On the other hand, people who are a bit straightforward or outspoken are not infrequently criticised for being complainers, ‘too known’, or proud.  I find it telling that the incoming President of Ghana, Nana Akuffo-Addo, was previously criticised not for his policies, but because he came across as proud and arrogant. His election is perhaps evidence that he learned his needed lessons in humility. The East Asian proverb, the nail that sticks up is the one that is hammered down, comes to mind. A person seen to be making too much of a fuss about an issue (or about themselves) is considered to be somewhat prideful. After all, why should he or she be the one to speak up? Who is he or she to complain or raise an issue?

Perhaps most revealing of all is the comparative scarcity of, ‘I was wrong. I apologise. Forgive me.’ Oh, to be sure there are apologies. Plenty of them – just that they are usually delivered by the junior to the senior, by the ‘small boy’ to the ‘big man’.  It became headline news when the wife of the then Vice-President apologised publicly for her intemperate remarks – newsworthy because of the comparative rarity of such an utterance. Big men do not apologise, they explain, they lecture, they receive apologies from others. And when apologies are issued, it is often because what was spoken has offended someone, irrespective of whether it was true or not – as in the case when a prominent scientist was called to apologise for offending the dignity of Parliament, not necessarily because of the untruthfulness of his assertions (and I don’t recall the argument being made that his statements were false), but because it made the Parliament of Ghana look bad.

Not too long ago in a conversation with a much younger person, I had cause to apologise to him for something.  He responded that it was one thing he really appreciated about me – that I apologise, even though I am a ‘big man’.  And I replied, ‘First of all, I’m not a big man.  And secondly, am I God that I can never make a mistake? Why shouldn’t I apologise?’  He was surprised, but why should he have been? I am not God, and I do make mistakes.  Sometimes unintentionally, sometimes because I don’t realise how I come across more harshly than I intended, but far more often because I am being thoughtless, or selfish, or greedy – or any of a number of other sins that I struggle with. What does his age or my status have to do with it?

Yet all too often, it does.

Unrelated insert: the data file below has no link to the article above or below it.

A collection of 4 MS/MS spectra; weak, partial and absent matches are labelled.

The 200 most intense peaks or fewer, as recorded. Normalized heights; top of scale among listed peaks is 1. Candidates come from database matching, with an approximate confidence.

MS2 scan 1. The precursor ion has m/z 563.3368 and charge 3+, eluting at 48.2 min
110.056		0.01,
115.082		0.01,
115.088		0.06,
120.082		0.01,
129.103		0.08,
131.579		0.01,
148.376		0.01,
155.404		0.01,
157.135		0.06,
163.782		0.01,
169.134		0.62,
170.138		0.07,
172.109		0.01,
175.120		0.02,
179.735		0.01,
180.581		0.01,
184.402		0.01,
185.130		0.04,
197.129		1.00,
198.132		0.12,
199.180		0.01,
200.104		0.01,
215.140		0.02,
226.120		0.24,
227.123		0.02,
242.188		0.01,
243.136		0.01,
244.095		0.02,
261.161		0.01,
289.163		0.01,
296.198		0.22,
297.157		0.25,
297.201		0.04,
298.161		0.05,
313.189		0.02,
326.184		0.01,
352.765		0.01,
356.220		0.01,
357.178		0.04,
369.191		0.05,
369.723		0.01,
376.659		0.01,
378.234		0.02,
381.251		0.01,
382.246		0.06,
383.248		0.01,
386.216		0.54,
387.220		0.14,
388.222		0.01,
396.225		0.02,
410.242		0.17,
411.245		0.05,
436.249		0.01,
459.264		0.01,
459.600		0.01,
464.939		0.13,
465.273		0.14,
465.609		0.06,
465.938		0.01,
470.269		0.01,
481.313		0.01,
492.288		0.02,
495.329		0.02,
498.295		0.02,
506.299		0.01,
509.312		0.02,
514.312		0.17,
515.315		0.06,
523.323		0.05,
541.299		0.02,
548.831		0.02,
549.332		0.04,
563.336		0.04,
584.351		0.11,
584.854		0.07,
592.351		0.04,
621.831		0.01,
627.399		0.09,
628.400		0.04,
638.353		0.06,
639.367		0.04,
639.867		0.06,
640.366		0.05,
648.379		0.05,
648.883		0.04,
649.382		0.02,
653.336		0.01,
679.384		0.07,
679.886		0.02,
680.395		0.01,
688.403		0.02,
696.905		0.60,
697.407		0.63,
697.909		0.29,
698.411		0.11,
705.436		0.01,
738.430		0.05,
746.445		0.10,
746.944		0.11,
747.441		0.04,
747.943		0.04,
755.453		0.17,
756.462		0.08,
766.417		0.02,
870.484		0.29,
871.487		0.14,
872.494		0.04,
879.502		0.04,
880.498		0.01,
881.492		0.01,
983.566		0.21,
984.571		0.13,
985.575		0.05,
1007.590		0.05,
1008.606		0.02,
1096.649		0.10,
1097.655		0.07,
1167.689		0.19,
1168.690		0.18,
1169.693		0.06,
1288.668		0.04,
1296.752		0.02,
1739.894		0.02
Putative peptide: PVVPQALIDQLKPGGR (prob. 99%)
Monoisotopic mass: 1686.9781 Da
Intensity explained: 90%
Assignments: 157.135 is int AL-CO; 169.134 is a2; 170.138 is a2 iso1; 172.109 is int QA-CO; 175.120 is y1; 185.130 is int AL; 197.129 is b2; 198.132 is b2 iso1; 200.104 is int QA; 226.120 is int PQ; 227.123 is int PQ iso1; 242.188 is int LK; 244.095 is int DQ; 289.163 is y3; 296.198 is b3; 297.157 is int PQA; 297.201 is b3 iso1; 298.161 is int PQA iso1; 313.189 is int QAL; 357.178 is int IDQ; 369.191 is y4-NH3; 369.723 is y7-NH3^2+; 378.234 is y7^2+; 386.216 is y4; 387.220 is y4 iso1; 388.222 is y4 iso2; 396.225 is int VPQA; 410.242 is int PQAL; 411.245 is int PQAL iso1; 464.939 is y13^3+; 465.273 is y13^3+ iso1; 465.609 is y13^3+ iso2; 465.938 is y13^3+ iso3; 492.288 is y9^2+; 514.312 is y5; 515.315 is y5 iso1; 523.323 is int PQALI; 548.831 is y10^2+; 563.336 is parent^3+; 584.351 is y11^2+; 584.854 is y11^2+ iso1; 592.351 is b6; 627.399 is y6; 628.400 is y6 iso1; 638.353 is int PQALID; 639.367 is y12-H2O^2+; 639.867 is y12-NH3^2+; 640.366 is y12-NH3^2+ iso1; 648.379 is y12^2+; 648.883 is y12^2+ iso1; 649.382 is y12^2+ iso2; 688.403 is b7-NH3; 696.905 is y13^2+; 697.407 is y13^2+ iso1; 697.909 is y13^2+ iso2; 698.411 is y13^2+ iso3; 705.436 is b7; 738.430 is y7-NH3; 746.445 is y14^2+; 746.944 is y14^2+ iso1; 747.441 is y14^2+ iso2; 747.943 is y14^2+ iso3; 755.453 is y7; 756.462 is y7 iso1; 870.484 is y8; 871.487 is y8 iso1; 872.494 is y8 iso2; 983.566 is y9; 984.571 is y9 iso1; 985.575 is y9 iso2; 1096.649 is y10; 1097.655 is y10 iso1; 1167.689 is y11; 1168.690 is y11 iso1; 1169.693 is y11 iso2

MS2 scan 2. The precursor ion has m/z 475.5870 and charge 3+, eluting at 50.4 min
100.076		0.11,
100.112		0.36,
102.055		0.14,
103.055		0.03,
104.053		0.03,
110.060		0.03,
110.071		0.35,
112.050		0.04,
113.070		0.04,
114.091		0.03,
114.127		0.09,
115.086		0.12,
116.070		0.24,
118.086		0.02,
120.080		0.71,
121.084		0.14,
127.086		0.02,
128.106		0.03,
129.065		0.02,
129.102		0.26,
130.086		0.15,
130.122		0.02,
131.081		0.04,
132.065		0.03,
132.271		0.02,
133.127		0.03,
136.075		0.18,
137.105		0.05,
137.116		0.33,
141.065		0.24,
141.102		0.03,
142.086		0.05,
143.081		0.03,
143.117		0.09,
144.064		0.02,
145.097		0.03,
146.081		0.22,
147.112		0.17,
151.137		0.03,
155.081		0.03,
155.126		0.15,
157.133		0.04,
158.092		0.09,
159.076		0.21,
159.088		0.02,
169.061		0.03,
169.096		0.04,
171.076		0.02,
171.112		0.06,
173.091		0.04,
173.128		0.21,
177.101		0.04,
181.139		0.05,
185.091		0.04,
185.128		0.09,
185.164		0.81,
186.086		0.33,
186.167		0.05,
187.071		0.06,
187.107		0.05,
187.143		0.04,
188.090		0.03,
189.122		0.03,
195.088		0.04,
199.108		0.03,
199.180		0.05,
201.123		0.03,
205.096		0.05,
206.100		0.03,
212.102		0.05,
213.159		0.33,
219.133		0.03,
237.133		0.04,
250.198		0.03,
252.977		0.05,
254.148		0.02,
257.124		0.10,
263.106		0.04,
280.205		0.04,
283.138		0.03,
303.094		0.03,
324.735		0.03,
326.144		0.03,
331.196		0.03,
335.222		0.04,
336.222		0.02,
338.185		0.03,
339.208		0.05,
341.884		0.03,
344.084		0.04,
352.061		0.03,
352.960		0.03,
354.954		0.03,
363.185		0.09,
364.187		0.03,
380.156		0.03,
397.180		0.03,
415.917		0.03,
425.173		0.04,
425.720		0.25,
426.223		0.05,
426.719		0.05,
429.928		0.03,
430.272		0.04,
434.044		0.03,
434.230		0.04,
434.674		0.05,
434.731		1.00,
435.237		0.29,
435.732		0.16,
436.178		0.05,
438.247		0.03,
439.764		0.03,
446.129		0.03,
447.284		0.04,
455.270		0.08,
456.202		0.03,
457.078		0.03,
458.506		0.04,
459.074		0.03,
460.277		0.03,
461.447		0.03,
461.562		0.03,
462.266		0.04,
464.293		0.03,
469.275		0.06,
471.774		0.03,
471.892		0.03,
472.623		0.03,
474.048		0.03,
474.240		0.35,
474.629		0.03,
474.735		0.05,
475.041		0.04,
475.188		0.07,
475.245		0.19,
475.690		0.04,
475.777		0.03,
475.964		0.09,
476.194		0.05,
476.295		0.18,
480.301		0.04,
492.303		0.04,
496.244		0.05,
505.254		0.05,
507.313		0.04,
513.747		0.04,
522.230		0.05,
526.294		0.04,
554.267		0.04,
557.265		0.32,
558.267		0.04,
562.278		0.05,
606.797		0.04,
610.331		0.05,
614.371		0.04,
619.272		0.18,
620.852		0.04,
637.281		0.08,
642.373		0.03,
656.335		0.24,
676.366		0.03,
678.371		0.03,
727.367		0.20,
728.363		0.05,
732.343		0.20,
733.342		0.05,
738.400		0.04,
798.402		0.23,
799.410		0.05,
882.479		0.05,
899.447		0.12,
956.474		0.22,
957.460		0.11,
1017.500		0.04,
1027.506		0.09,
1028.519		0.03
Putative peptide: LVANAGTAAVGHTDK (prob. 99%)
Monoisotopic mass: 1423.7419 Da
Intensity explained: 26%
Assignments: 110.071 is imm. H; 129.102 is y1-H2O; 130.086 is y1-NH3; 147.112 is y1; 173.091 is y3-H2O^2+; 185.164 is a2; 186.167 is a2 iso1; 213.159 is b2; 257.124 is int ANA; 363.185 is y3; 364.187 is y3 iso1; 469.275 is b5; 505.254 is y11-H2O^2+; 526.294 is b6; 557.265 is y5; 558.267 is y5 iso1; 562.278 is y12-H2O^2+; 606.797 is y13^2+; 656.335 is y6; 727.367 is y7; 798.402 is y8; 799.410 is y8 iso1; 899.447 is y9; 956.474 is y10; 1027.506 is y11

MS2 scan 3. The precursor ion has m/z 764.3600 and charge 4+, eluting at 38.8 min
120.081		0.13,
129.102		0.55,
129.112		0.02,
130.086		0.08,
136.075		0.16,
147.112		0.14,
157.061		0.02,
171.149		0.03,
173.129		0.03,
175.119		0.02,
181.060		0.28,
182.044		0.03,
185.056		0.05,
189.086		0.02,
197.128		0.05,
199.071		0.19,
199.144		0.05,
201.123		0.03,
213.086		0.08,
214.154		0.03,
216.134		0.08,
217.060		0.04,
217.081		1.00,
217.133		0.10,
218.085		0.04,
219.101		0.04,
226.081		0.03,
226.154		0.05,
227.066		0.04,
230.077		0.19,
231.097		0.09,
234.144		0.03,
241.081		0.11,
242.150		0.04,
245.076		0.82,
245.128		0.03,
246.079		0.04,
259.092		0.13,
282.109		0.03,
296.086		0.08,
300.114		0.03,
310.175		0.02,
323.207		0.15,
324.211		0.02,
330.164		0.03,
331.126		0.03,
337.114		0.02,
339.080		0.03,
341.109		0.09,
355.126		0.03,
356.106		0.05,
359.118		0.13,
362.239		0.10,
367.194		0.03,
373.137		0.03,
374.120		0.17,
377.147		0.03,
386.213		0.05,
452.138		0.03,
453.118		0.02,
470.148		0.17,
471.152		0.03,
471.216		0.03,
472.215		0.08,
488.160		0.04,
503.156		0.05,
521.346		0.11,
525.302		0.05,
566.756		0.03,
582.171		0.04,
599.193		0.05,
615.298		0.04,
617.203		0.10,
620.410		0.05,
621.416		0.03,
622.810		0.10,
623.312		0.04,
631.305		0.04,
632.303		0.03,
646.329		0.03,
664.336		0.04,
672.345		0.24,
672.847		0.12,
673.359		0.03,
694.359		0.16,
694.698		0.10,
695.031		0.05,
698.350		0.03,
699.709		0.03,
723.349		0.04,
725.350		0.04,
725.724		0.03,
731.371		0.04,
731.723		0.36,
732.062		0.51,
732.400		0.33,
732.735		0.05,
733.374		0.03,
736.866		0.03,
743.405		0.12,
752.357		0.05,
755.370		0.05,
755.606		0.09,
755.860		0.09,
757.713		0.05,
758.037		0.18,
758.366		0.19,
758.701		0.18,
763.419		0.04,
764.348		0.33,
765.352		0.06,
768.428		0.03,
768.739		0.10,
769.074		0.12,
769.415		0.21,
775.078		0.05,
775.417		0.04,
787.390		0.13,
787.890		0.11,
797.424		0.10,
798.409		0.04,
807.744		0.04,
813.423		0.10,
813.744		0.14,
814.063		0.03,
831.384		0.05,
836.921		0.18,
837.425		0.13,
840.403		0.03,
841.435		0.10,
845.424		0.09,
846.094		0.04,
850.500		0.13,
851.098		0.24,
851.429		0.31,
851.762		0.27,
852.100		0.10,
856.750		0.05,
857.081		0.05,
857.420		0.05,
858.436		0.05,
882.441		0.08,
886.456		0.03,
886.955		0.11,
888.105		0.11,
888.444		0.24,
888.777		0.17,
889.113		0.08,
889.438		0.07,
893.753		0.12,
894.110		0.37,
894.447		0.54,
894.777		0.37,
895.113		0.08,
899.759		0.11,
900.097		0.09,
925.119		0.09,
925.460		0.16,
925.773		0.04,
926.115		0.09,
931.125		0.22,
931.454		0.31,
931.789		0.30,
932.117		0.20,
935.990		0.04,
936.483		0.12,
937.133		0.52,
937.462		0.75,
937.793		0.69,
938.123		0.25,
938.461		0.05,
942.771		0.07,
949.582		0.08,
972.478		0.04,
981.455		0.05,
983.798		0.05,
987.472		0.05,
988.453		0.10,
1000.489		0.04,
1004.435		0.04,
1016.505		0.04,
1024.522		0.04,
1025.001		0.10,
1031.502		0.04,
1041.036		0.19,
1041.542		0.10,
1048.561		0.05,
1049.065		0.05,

The result of all this? A pandemic of false humility and a culture of pretence. Boastfulness is concealed under layers of euphemistic language designed to make one seem humble even whilst bragging. Apologies become occasion for ingratiating oneself with one’s superiors rather than genuine admissions of fault and harm, and the big men never apologise because they are not small boys.

None of this is Christian.

True humility, however, regards oneself with what the Bible terms ‘sober judgment’ – that is it has no need of trying to puff oneself up to cover one’s flaws, nor does it boast of one’s strengths. It doesn’t apologise for them either.  It simply accepts the reality that we all are a mixed bag of strengths and weaknesses, that we’re good at some things, and poor at others.  It receives a compliment with ‘Thank you’ and a wrong committed with ‘I’m sorry’. True humility speaks with simplicity and straightforwardly without the need to artificially degrade others, or inflate oneself.  True humility makes it easy to serve others and even to be served by others, because it doesn’t regard service as something lesser, or beneath – it is just a thing done by one person to or for another. Just as when Jesus served his disciples by washing their feet. It didn’t diminish him, nor did it embarrass him (though it did seem to embarrass Peter). And no one thought less of him for doing so.  I’m sure Jesus apologised when he made mistakes, maybe inadvertently jostling someone in the market place, or forgetting to bring the milk in (he was sinless, not flawless – and those are not the same).